Fall and the school year can bring an increase in colds and other respiratory ills for you and your kids. And when someone in the family is sick, it’s easy to call the doctor and beg for antibiotics. But beware. Every bug doesn’t need an antibiotic.
In fact, the overuse and improper use of antibiotics is the primary reason the medical and scientific communities have seen such an increase in drug-resistant bacteria, the Centers for Disease Control and Prevention reports. Such resistance is especially concerning for children, who are prescribed antibiotics more than anyone else.
Antibiotics do nothing to knock out viruses. And viruses are what cause most common ailments – including a cold, running nose, flu, sore throat, bronchitis and many sinus and ear infections. Antibiotics are needed to treat whooping cough, strep throat and urinary tract infections. But they won’t help you feel better from the vast majority of common respiratory infections – and they won’t keep you from spreading your virus to others.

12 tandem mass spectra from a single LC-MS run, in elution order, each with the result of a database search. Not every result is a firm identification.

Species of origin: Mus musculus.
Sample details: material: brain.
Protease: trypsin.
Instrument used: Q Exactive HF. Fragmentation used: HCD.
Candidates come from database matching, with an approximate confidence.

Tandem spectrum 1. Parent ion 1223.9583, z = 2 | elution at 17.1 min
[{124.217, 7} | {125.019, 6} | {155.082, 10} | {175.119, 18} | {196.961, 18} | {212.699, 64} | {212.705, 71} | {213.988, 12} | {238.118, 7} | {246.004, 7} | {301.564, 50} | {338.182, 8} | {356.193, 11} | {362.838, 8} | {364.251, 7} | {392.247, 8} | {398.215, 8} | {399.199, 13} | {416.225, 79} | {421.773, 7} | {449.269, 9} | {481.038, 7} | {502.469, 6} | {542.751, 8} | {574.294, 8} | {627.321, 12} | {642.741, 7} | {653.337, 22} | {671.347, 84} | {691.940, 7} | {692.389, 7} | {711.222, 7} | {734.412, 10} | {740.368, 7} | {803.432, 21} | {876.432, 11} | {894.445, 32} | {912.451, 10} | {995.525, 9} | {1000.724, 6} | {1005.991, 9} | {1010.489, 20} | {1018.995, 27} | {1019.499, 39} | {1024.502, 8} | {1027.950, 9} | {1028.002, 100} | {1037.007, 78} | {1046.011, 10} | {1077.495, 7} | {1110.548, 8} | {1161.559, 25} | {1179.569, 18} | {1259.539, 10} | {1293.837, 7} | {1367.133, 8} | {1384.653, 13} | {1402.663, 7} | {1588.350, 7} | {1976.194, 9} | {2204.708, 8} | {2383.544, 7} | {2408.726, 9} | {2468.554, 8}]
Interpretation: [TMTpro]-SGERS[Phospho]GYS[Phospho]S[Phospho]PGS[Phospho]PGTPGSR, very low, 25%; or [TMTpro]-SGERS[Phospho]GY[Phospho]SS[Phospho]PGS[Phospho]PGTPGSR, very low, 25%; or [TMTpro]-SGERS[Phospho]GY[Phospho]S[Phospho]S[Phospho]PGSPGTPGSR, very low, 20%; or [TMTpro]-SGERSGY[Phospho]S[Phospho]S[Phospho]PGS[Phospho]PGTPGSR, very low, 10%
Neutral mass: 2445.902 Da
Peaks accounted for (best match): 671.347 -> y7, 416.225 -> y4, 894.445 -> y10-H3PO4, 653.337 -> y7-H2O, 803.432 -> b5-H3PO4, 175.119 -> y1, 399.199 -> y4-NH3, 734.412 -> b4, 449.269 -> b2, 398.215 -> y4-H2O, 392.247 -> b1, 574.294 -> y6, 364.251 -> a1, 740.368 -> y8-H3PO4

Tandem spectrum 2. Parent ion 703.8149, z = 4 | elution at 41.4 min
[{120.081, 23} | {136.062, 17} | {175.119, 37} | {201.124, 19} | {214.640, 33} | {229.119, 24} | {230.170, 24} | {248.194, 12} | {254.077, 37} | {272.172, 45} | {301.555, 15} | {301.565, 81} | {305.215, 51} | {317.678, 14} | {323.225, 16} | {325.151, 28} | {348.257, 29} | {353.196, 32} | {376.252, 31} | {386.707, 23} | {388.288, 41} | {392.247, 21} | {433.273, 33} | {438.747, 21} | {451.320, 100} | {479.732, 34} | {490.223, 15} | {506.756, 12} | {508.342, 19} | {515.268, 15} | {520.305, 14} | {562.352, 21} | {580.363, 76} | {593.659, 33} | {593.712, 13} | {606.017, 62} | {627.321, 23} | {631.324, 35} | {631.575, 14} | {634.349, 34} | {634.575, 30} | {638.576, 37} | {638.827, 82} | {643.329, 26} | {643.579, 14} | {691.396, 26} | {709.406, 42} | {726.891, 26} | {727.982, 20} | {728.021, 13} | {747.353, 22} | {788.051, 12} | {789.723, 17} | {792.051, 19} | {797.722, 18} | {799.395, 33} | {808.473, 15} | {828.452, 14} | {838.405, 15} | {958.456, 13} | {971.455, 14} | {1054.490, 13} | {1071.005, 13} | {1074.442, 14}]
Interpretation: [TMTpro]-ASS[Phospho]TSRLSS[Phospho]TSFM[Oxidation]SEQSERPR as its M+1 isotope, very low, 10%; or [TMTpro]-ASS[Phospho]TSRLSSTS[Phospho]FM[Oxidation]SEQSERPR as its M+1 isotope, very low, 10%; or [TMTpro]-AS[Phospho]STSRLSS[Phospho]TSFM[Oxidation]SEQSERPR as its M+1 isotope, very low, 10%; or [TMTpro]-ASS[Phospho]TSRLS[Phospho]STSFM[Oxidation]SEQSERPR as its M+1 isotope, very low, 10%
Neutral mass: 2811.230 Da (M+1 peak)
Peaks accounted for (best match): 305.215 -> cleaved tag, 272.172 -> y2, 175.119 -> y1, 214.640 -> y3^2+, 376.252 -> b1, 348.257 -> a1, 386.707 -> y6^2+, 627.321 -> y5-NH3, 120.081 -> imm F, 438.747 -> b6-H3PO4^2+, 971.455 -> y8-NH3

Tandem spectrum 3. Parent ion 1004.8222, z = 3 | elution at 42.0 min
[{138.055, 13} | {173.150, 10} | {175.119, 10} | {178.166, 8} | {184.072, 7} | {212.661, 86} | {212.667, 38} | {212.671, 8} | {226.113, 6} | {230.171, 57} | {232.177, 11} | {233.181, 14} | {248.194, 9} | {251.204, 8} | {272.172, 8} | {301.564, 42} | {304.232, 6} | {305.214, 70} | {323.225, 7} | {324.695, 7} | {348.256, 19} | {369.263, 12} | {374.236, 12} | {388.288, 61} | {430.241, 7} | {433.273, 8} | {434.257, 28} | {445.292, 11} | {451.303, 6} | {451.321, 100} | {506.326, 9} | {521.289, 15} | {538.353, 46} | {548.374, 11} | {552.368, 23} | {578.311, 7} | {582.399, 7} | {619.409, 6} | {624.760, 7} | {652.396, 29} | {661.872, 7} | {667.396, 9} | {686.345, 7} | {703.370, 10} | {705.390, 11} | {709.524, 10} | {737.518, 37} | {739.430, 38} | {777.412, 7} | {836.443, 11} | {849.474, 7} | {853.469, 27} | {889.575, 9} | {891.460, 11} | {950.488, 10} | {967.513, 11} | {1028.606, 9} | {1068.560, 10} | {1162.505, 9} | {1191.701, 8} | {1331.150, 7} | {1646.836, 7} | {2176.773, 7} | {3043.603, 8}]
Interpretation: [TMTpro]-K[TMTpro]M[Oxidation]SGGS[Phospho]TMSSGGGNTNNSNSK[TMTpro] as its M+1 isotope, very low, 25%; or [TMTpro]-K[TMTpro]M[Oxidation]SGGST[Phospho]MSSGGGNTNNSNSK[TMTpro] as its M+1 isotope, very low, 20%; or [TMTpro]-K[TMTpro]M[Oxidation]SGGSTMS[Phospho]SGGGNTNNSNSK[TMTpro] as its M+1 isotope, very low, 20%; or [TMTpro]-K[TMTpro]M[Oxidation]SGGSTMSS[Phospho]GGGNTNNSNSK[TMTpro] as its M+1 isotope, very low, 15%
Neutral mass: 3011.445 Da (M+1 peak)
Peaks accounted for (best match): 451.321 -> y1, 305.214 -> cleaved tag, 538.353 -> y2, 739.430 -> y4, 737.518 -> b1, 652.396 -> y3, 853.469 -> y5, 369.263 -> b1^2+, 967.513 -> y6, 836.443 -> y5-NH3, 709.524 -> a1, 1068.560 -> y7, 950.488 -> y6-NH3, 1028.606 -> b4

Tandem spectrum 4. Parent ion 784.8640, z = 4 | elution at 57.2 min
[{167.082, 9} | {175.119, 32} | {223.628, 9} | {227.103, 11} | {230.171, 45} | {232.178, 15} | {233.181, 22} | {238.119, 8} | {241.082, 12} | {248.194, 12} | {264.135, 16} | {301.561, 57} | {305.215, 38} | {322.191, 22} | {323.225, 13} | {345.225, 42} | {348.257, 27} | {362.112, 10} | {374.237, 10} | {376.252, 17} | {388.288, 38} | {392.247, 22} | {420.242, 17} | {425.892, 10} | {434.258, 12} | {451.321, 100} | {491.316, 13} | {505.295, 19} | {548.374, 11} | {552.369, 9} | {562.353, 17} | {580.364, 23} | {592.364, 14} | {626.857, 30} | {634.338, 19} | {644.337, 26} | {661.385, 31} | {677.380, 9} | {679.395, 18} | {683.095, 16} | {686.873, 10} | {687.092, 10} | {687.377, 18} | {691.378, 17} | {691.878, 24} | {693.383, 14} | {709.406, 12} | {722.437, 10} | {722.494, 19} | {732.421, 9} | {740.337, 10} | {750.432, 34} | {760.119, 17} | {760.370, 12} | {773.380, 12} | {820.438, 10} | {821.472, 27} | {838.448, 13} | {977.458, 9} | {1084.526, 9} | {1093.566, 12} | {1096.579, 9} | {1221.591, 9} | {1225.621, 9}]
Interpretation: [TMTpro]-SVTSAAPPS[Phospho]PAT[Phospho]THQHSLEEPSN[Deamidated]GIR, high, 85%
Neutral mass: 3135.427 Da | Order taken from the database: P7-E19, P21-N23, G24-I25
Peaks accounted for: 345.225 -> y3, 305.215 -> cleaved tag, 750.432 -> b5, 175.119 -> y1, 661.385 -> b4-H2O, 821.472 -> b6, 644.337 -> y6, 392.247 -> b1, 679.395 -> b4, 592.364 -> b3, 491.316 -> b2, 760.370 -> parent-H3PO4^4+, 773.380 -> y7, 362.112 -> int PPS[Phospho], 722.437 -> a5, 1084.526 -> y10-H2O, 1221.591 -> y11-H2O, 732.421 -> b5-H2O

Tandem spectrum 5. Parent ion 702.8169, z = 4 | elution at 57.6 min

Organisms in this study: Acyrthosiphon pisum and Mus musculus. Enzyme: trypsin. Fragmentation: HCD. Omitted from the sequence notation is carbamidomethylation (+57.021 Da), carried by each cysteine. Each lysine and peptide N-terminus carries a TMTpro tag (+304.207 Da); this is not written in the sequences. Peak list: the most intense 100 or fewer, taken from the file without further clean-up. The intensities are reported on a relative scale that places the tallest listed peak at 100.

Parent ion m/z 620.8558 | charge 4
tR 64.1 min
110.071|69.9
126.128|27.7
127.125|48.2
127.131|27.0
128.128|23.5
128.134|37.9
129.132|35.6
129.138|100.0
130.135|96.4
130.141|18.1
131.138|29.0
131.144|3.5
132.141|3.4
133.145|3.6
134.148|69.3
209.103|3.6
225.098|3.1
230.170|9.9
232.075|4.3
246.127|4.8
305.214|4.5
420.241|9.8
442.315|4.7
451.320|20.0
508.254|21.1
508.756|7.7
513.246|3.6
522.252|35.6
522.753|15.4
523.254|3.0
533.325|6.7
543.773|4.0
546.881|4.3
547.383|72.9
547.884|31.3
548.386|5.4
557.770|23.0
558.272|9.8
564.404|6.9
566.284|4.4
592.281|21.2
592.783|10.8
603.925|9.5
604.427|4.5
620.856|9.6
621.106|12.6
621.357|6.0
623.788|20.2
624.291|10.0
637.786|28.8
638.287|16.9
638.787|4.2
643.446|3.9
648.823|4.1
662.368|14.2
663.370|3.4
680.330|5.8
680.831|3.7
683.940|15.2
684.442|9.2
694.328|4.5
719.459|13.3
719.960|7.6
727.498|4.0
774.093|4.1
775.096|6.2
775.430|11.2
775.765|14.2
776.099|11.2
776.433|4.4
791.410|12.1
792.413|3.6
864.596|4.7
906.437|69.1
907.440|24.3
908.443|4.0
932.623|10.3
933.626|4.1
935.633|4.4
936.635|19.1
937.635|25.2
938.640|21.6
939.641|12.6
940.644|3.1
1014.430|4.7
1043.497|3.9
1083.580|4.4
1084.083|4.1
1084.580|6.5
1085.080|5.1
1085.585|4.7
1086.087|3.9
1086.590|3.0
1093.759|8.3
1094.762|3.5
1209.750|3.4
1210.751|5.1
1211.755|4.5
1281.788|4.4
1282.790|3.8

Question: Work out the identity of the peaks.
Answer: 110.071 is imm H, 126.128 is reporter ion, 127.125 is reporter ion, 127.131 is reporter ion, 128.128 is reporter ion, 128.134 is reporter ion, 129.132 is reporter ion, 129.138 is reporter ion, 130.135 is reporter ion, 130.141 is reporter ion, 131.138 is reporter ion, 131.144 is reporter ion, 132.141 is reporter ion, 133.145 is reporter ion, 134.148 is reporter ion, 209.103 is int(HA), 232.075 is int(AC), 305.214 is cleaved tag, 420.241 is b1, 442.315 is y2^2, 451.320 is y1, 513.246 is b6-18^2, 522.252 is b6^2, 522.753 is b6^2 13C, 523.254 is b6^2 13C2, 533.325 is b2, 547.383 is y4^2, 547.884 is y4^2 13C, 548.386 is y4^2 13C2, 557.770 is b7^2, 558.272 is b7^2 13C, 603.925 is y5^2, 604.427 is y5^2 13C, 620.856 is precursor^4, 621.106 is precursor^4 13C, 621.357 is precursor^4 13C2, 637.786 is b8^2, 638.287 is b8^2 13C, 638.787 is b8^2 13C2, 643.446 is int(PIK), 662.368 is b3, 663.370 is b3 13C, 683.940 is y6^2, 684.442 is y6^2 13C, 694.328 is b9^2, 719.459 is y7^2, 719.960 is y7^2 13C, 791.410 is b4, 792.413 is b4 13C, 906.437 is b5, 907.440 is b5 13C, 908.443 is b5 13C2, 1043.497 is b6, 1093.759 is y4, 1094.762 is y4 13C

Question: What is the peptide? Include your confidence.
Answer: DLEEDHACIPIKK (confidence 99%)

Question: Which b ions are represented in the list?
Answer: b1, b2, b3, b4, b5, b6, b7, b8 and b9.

The bigger picture is more concerning. The CDC reports that antibiotic resistance is “one of the world’s most pressing public health problems.” Why?
* Every time you take an antibiotic, sensitive bacteria are killed, but resistant ones can be left to multiply.
* When you overuse and misuse antibiotics, the usefulness of these important drugs is reduced.
* As a result, people with antibiotic resistance can suffer significantly from common infections that were once easily treated.
* When antibiotics don’t work, infections last longer. That means more trips to the doctor, longer hospital stays and the need to use more expensive and stronger medications that can have more side effects.
No one likes being sick. Just be sure you’re not taking an antibiotic for a virus – and increasing the chances you could be sicker down the road.